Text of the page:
Cardy... time presses and night begins to fall... 1982. Fl, organ

Chan Ecstasy. 2 piccolo, 4 fl, alto fl, bass fl - Joy in Tranquility. 1974. Fl, piano

ChatmanSlink. 1977. Alto fl (fl or bass fl) - Wild Cat. 1974. Fl

Clarke, F.R.C.Bagatelle for Flute Choir. 1987. Picc, 8 fl, alto fl, bass fl (alto fl) - 3 Fragments. 1987. Fl, piano

CoulthardLyric Sonatina. 1971. Fl, piano. Wat 1976 - Where the Trade Winds Blow. Fl, piano

CowanCharm Bracelet. Fl, piano

Daigneault, Robert. Pastorale No. 2. Fl, piano. Thistlehead 1990

DoolittleSongs and Dances. 1980. Fl, piano

Douglas, Paul Aegina. 1971. Fl - Yskola. 1976. Fl - Yong. 1990. Fl

Evans, Robert Thoronet pour flûte seule. 1971

Fleming, R. Almost Waltz. 1970. Fl, piano

Fisher Sweet for Flute. 1982. Fl

FodiSeven Fantasias. 1968. Fl - Down Endless Lanes Where Cherries Flower. 1984. Fl

FreedmanSoliloquy. 1970. Fl, piano

Frenette...est-ce masque.... 1984. Fl

GellmanDialogue II. 1979. Fl, piano - Transformation. 1980. Fl, piano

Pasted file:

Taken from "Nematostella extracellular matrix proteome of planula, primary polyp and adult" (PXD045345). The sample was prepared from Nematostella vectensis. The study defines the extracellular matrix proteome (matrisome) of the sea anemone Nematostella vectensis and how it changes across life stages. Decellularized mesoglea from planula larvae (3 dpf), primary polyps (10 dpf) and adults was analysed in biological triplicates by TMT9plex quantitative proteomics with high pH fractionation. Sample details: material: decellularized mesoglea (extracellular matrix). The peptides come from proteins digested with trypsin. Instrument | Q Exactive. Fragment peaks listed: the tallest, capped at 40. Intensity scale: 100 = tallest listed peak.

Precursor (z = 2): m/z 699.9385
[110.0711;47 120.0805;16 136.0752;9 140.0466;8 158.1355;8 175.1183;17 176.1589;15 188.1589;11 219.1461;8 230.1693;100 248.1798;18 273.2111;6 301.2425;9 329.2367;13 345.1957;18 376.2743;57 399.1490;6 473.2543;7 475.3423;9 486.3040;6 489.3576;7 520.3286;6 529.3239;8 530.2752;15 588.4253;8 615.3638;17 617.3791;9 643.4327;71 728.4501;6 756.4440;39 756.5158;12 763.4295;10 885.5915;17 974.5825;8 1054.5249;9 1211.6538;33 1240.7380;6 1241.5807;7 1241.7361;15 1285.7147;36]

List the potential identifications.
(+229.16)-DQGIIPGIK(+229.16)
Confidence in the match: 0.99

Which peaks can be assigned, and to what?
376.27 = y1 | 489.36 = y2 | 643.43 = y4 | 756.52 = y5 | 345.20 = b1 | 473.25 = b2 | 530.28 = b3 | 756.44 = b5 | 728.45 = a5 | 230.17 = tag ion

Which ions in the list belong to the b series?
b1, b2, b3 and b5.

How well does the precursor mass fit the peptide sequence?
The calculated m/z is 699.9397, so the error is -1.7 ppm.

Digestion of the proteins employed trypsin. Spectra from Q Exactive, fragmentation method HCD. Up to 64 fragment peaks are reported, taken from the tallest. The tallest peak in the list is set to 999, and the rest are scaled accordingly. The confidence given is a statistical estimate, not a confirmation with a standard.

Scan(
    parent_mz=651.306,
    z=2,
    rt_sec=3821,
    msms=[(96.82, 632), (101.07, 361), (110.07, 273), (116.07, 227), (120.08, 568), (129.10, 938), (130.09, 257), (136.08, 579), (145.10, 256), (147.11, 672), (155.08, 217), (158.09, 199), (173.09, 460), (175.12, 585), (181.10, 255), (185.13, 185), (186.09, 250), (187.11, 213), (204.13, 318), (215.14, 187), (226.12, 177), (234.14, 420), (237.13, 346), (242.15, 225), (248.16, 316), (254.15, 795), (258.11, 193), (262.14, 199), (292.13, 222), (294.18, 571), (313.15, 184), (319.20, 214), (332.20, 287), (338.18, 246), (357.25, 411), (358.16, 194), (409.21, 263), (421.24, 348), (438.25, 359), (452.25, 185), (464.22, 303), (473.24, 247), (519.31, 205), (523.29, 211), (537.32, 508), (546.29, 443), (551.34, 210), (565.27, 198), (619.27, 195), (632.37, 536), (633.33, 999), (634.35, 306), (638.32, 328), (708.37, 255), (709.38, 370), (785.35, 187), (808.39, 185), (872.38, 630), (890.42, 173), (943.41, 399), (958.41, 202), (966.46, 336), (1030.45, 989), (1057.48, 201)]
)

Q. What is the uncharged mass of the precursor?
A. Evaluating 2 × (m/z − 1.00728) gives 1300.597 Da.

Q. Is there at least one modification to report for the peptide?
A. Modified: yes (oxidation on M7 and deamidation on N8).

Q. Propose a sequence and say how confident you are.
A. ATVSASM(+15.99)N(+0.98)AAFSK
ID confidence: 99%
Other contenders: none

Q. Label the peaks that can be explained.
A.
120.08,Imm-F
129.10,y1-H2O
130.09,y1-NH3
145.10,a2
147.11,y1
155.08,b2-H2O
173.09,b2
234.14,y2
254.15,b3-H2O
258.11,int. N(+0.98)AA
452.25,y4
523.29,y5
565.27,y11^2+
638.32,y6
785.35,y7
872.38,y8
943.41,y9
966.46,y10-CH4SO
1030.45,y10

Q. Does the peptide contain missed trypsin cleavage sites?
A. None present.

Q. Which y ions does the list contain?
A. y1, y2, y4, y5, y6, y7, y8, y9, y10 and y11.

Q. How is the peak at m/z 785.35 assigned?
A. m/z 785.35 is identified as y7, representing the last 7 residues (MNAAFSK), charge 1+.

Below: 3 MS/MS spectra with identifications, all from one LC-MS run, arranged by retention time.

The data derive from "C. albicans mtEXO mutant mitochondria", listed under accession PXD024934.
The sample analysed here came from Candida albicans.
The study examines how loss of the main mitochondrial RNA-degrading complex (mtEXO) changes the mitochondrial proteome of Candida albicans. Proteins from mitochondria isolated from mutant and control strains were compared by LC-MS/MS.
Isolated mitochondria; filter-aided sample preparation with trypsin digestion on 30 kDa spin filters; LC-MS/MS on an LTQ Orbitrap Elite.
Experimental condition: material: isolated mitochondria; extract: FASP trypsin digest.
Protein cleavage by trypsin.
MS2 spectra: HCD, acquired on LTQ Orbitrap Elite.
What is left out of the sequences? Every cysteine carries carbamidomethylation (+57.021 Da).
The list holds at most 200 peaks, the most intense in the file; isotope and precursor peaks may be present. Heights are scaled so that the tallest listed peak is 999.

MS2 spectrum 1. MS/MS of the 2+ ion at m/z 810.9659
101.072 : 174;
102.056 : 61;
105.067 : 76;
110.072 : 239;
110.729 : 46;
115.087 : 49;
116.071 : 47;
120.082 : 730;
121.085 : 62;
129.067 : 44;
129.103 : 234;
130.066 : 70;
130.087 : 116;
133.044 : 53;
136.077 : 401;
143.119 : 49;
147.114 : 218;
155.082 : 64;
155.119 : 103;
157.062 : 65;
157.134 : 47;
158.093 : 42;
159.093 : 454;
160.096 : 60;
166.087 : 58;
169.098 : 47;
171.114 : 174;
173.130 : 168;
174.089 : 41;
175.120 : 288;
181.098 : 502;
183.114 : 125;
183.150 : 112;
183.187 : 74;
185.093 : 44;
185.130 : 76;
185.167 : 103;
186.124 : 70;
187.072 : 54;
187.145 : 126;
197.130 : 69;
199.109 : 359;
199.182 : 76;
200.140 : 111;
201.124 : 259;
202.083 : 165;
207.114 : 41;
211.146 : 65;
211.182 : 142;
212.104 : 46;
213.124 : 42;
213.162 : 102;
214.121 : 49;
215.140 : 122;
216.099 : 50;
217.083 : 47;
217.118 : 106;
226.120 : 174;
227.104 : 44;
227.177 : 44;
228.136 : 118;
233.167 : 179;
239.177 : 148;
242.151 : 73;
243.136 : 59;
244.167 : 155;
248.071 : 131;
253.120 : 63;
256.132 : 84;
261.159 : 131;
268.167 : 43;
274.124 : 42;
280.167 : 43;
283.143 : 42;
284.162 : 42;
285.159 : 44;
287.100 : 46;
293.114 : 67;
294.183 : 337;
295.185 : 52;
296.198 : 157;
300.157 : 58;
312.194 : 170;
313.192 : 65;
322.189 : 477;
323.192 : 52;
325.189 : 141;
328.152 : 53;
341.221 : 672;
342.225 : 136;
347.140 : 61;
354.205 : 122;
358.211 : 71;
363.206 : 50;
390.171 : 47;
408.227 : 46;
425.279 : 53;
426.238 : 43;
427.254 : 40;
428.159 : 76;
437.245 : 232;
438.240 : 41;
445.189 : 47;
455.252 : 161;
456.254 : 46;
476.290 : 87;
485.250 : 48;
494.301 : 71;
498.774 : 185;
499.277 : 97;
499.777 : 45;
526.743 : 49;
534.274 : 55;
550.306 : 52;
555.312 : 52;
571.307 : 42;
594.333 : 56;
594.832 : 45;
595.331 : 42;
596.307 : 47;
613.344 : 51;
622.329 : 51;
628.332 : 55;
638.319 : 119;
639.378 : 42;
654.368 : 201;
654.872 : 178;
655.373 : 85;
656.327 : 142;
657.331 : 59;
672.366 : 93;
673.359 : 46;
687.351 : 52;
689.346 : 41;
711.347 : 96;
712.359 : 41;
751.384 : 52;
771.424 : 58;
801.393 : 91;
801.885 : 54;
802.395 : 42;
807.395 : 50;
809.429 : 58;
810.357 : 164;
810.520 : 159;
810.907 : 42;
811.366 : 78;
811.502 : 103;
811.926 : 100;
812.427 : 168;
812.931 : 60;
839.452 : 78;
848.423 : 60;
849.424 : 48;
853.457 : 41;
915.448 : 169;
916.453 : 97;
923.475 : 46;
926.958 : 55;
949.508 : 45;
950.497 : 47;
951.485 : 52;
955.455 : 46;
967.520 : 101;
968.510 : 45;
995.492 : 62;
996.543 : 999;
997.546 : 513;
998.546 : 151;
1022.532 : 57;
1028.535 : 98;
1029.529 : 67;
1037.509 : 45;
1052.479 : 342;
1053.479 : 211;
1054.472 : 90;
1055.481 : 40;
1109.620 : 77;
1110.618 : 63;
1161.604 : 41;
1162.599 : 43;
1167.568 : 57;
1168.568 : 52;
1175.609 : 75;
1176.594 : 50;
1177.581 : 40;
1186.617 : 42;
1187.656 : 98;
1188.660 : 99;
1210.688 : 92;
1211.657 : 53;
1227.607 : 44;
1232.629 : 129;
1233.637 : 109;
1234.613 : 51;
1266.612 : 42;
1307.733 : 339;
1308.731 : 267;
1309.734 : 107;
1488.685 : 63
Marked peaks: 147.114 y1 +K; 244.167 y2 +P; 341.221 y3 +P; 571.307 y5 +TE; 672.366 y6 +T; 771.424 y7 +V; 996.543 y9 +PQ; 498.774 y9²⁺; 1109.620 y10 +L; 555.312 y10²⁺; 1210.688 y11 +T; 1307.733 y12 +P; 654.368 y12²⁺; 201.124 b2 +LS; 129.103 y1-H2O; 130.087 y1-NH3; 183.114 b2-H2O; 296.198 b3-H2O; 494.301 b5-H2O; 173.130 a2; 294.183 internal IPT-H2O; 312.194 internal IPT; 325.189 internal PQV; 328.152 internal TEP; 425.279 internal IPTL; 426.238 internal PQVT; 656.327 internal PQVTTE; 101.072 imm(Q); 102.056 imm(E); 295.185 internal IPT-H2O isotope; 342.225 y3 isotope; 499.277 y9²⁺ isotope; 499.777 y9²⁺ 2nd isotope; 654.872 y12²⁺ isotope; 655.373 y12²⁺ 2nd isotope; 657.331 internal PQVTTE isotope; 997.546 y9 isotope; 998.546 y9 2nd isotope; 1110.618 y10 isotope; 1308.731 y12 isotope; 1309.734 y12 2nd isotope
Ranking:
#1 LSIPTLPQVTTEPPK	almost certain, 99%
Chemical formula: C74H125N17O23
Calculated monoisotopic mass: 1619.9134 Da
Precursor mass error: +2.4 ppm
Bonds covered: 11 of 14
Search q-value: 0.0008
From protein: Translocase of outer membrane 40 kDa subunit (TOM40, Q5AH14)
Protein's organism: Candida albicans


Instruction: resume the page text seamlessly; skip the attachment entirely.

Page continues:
GengeNew Hockets. 1989. Fl, piano - Kasa: Halo of the Moon. 1978. Fl, piano

GlickPetite Suite pour Flüte. 1960 - Wedding Suite. 1984. Fl (oboe or clarinet or violin), piano - Sonata. 1983. Fl, piano

GougeonL'oiseau blessé. 1987. Fl

HambraeusCinque sudi canonici per due flauti. 1988. 2 fl - Monologo. 1984. Fl

HayesDialogues. 1975. Bar fl, organ - Spectre I. 1983. Fl, piano

Healey Three Pieces. 1978. Fl (fl, piano)

Hétu, J. Quatre Pièces. 1965. Fl, piano - Aria. 1977. Fl, piano

Holt Set of Two. 1987. Fl, piano

Joachim, O. Expansion. 1962. Fl, piano

Johnston Duo Concertante No. 3. 1983. Fl, piano

Jones, K. Rondo. Fl. 1963

KeninsConcertante. 1966. Fl, piano

KomorousThe Necklace of Clear Understanding. 1986. Bar fl

KoprowskiImages II. 1980. Fl

KuleshaSecrets. 1980. Fl, piano

LauberMollésiennes. 1978. Fl, piano - Mouvement pour flûte et piano. 1980